• Use several qualitative data sources to provide strength to a complex conclusion. In technical terms, this is called “triangulation.” Two common methods of triangulation are comparing information collected from people with different roles in a program and comparing what people say with what they are observed doing. In some cases, data sources converge and in some cases they diverge. In collecting early information about an ATE program, I learned how important this program is to industry stakeholders. In this situation, there was such a need for entry-level technicians that stakeholders, students, and program staff all mentioned ways that immediate job openings might have a short-term priority over continuing immediately into advanced levels in the same program.
  • Think about qualitative and quantitative data together in relation to each other.  Student records and participant perceptions show different things and can inform each other. For example, instructors from industry may report a cohort of students as being highly motivated and uniformly successful at the same time that institutional records show a small number of less successful students. Both pieces of the picture are important here for assessing a project’s success; one shows high level of industry enthusiasm, while the other can provide exact percentages about participant success.

Additional Resources

The following two sources are updated classics in the fields of qualitative research and evaluation.

Miles, M. B., Huberman, A. M., & Saldana, J. (2014). Qualitative data analysis: A methods sourcebook. Thousand Oaks, CA: Sage.

Patton, M. Q. (2015). Qualitative research & evaluation methods: Integrating theory and practice: The definitive text of qualitative inquiry frameworks and options (4th ed.). Thousand Oaks, CA: Sage.

Blog: Reporting Anticipated, Questionable, and Unintended Project Outcomes

Posted on August 16, 2017 by  in Blog ()

Education Administrator, Independent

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Project evaluators are aware that evaluation aims to support learning and improvement. Through a series of planned interactions, event observations, and document reviews, the evaluator is charged with reporting to the project leadership team and ultimately the project’s funding agency, informing audiences of the project’s merit. This is not to suggest that reporting should only aim to identify positive impacts and outcomes of the project. Equally, there is substantive value in informing audiences of unintended and unattained project outcomes.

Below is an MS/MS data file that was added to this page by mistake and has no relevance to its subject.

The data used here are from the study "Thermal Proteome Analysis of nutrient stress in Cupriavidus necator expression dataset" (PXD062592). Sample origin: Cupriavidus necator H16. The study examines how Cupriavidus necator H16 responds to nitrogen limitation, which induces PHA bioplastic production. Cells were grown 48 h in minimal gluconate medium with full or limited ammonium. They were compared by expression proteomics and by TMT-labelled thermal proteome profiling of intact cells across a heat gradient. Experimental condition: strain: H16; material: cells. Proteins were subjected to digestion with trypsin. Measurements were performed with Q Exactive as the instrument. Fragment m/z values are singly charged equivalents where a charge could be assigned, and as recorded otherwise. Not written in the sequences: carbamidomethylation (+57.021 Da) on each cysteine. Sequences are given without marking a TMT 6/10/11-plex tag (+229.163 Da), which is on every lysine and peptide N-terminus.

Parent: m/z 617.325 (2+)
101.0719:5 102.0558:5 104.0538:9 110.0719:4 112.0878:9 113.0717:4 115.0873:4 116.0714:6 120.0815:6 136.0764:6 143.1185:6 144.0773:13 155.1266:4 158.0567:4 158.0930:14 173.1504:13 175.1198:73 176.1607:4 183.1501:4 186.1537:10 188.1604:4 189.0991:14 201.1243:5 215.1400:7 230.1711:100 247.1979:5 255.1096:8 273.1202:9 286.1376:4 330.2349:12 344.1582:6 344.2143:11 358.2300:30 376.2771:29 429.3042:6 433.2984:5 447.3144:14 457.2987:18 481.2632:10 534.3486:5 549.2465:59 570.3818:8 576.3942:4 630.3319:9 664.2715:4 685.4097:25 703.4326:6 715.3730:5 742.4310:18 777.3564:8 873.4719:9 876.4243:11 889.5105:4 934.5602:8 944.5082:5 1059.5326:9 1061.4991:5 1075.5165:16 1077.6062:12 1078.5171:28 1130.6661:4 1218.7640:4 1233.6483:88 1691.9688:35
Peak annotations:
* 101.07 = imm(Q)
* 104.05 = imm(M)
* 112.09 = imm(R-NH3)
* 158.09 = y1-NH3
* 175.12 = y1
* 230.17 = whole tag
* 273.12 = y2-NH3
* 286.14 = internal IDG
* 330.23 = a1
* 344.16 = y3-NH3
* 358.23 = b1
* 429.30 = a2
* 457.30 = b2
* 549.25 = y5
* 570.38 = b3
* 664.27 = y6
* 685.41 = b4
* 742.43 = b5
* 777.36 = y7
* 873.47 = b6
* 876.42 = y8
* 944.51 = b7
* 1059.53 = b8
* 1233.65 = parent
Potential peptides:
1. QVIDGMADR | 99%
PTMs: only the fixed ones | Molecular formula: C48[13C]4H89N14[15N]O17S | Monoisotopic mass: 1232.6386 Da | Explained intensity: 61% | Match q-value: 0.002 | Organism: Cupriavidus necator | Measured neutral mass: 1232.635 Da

Evaluation reporting should discuss aspects of the project’s outcomes, whether anticipated, questionable, or unintended. When examining project outcomes the evaluator analyzes obtained information and facilitates project leadership through reflective thinking exercises for the purpose of defining the significance of the project and summarizing why outcomes matter.

Let’s be clear, outcomes are not to be regarded as something negative. In fact, with the projects that I have evaluated over the years, outcomes have frequently served as an introspective platform informing future curriculum decisions and directions internal to the institutional funding recipient. For example, the outcomes of one STEM project that focused on renewable energy technicians provided the institution with information that prompted the development of subsequent proposals and projects targeting engineering pathways.

Discussion and reporting of project outcomes also encapsulates lessons learned and affords the opportunity for the evaluator to ask questions such as:

  • Did the project increase the presence of the target group in identified STEM programs?
  • What initiatives will be sustained during post funding to maintain an increased presence of the target group in STEM programs?
  • Did project activities contribute to the retention/completion rates of the target group in identified STEM programs?
  • Which activities seemed to have the greatest/least impact on retention/completion rates?
  • On reflection, are there activities that could have more significantly contributed to retention/completion rates that were not implemented as part of the project?
  • To what extent did the project supply regional industries with a more diverse STEM workforce?
  • What effect will this have on regional industries during post project funding?
  • Were partners identified in the proposal realistic contributors to the funded project? Did they ensure a successful implementation enabling the attainment of anticipated outcomes?
  • What was learned about the characteristics of “good” and “bad” partners?
  • What are characteristics to look for and avoid to maximize productivity with future work?

Factors influencing outcomes include, but are not limited to:

  • Institutional changes, e.g., leadership;
  • Partner constraints or changes; and
  • Project/budgetary limitations.

In some instances, it is not unusual for the proposed project to be somewhat grandiose in identifying intended outcomes. Yet, when project implementation gets underway, intended activities may be compromised by external challenges. For example, when equipment is needed to support various aspects of a project, procurement and production channels may contribute to delays in equipment acquisition, thus adversely effecting project leadership’s ability to launch planned components of the project.

As a tip, it is worthwhile for those seeking funding to pose the outcome questions at the front-end of the project – when the proposal is being developed. Doing this will assist them in conceptualizing the intellectual merit and impact of the proposed project.

Resources and Links:

Developing an Effective Evaluation Report: Setting the Course for Effective Program Evaluation. Atlanta, Georgia: Centers for Disease Control and Prevention, National Center for Chronic Disease Prevention and Health Promotion, Office on Smoking and Health, Division of Nutrition, Physical Activity and Obesity, 2013.